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Self-Censorship in Massimo Bontempelli’s Magical Realism

Fiorucci, Wissia (2015) Self-Censorship in Massimo Bontempelli’s Magical Realism. Between: Censura e auto-censura, 5 (9). ISSN 2039-6597. (doi:10.13125/2039-6597/1398) (The full text of this publication is not currently available from this repository. You may be able to access a copy if URLs are provided)

The full text of this publication is not currently available from this repository. You may be able to access a copy if URLs are provided. (Contact us about this Publication)
Official URL
http://dx.doi.org/10.13125/2039-6597/1398

Abstract

This article aims to investigate the interplay between censorship, self-censorship and the narrative strategies of magical realism in Il figlio di due madri by Italian author Massimo Bontempelli (1878–1960). Having been head of the National Fascist Writers Union from the mid- to late-1920s, critics have noted that Bontempelli’s detachment from the Fascist credo emerges in his work from the mid- to late-1930s. I intend to problematise this perspective, by recognising the significance of Il figlio di due madri (1929) in the development of Bontempelli’s anti-Fascist sentiment. This work preceded (by several years) Bontempelli’s official break with Fascism in 1936, when he published an article against the political control of the arts and caesarianism in La gazzetta del popolo. An anti-Fascist sentiment had, however, in my view already been expressed in Bontempelli’s works of magical realism Il figlio di due madri (1929) and Vita e morte di Adria e dei suoi figli (1930). These two novels deal with controversial topics that, I would claim, refute some of Fascism’s foremost principles, an appraisal that was disguised through deliberate acts of self-censorship. More precisely, it is through his deconstruction of mimetic writing that Bontempelli’s critique of the regime comes into existence, as the narrative strategies I deem instrumental to his self-censorship (e.g. authorial reticence, metaphor, mythopoiesis) reflect the poetics of magical realism in «its inherent transgressive and subversive qualities» (Bowers 2004: 63). By conveying a rejection of the systematised understanding of literature that Bontempelli associates with literary realisms, at the same time he conveys his ideological refusal of dogmatic views of reality. Thus, in his mystifying realism, magic acts as both a tool for concealing his ideology—a tool for self-censorship, that is—and as the very means by which this ideology can be generated.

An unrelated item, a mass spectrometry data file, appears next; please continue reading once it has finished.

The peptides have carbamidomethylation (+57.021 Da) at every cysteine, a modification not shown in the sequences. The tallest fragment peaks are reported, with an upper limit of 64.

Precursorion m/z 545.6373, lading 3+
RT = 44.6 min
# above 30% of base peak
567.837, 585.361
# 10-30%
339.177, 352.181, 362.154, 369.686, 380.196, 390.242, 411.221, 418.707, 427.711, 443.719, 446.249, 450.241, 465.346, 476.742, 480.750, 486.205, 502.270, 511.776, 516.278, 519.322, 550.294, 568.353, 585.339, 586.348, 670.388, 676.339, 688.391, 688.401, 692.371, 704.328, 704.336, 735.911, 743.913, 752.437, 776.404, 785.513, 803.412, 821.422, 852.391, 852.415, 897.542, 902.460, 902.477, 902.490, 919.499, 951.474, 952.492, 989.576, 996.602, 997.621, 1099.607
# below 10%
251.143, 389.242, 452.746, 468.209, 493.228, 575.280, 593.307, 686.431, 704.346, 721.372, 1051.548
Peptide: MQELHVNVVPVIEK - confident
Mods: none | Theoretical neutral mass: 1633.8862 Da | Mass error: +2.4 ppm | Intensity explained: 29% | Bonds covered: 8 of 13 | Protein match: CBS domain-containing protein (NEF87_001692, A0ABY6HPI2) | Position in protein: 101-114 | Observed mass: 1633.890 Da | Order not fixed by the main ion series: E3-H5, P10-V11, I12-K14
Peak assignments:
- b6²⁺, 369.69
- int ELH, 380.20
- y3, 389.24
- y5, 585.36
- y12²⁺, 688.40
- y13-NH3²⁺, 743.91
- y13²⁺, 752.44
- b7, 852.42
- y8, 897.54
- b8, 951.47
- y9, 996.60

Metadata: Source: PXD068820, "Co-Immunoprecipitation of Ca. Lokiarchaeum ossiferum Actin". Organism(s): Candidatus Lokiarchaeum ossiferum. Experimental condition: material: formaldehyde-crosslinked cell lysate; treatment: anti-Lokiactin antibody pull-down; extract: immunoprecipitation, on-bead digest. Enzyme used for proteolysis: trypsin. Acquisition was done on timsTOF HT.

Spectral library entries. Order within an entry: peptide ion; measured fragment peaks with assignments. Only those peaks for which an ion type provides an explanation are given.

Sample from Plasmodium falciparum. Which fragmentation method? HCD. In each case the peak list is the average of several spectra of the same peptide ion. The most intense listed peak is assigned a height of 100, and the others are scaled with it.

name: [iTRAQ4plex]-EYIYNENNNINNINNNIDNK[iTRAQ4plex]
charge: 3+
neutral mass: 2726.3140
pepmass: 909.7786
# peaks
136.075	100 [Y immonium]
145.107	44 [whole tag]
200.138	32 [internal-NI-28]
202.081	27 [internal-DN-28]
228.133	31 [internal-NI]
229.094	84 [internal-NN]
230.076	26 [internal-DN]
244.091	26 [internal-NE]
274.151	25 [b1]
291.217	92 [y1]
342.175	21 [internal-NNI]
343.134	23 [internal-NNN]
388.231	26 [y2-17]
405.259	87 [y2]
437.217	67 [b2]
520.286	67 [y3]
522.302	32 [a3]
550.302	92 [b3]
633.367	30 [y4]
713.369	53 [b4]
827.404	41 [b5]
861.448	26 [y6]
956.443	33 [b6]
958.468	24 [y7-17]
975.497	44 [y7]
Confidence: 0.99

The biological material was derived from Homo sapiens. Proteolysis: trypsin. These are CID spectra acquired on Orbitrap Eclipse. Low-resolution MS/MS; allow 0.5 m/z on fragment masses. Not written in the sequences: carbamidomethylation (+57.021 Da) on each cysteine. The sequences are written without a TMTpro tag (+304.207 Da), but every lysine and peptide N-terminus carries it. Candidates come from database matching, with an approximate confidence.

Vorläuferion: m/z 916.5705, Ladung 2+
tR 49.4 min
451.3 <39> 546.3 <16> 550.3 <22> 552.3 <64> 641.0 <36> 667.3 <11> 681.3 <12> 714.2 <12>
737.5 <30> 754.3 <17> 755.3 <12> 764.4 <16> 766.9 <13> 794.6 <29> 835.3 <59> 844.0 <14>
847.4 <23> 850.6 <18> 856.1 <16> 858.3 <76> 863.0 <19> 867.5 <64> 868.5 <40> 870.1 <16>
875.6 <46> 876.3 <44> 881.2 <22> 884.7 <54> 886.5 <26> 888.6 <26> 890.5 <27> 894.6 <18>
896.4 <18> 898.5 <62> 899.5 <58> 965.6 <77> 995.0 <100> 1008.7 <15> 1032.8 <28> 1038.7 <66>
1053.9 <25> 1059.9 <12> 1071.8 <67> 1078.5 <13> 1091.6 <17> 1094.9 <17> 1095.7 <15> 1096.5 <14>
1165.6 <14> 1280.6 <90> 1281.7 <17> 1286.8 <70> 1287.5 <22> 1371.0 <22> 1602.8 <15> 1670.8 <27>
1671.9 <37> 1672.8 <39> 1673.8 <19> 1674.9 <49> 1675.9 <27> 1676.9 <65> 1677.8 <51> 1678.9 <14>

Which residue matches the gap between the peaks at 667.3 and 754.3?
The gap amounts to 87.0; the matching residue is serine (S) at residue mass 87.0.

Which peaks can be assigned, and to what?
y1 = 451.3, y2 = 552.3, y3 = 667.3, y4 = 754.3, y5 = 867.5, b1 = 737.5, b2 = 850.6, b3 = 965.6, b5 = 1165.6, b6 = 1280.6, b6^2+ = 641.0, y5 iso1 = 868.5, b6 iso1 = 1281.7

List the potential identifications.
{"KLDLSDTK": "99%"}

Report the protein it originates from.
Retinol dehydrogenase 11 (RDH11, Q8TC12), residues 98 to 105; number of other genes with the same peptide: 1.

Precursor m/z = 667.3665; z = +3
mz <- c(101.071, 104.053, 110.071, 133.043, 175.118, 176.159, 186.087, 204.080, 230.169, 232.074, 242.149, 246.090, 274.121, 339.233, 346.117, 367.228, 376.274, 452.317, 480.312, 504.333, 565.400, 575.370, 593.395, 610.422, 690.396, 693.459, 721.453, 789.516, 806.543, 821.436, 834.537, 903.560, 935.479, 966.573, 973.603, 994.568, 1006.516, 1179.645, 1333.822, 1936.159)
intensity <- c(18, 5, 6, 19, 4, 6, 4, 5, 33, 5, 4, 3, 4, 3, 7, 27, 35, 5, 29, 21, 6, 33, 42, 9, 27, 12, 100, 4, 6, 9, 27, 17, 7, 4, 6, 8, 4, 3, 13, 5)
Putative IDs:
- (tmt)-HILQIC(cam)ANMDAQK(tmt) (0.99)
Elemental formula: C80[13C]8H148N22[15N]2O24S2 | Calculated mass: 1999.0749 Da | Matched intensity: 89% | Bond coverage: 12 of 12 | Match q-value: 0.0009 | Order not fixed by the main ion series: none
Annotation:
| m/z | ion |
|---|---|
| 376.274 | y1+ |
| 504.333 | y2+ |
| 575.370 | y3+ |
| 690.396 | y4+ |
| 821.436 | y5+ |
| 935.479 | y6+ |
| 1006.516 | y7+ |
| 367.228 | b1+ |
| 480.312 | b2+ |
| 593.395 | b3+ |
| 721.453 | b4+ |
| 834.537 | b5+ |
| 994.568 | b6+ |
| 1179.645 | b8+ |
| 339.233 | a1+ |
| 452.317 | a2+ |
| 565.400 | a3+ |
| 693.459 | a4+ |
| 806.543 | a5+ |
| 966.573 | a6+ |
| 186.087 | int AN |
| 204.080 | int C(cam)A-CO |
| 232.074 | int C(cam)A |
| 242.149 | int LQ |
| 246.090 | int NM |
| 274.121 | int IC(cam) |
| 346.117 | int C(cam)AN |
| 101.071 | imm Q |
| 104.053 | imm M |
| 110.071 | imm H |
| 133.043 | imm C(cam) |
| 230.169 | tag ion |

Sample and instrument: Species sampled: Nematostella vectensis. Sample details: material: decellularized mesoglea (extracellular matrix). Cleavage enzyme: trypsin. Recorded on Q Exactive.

Item Type: Article
DOI/Identification number: 10.13125/2039-6597/1398
Subjects: P Language and Literature > PQ Romance literatures
Divisions: Faculties > Humanities > School of European Culture and Languages > Italian
Depositing User: Fiona Godfrey
Date Deposited: 06 Jul 2015 09:44 UTC
Last Modified: 29 May 2019 14:45 UTC
Resource URI: https://kar.kent.ac.uk/id/eprint/49220 (The current URI for this page, for reference purposes)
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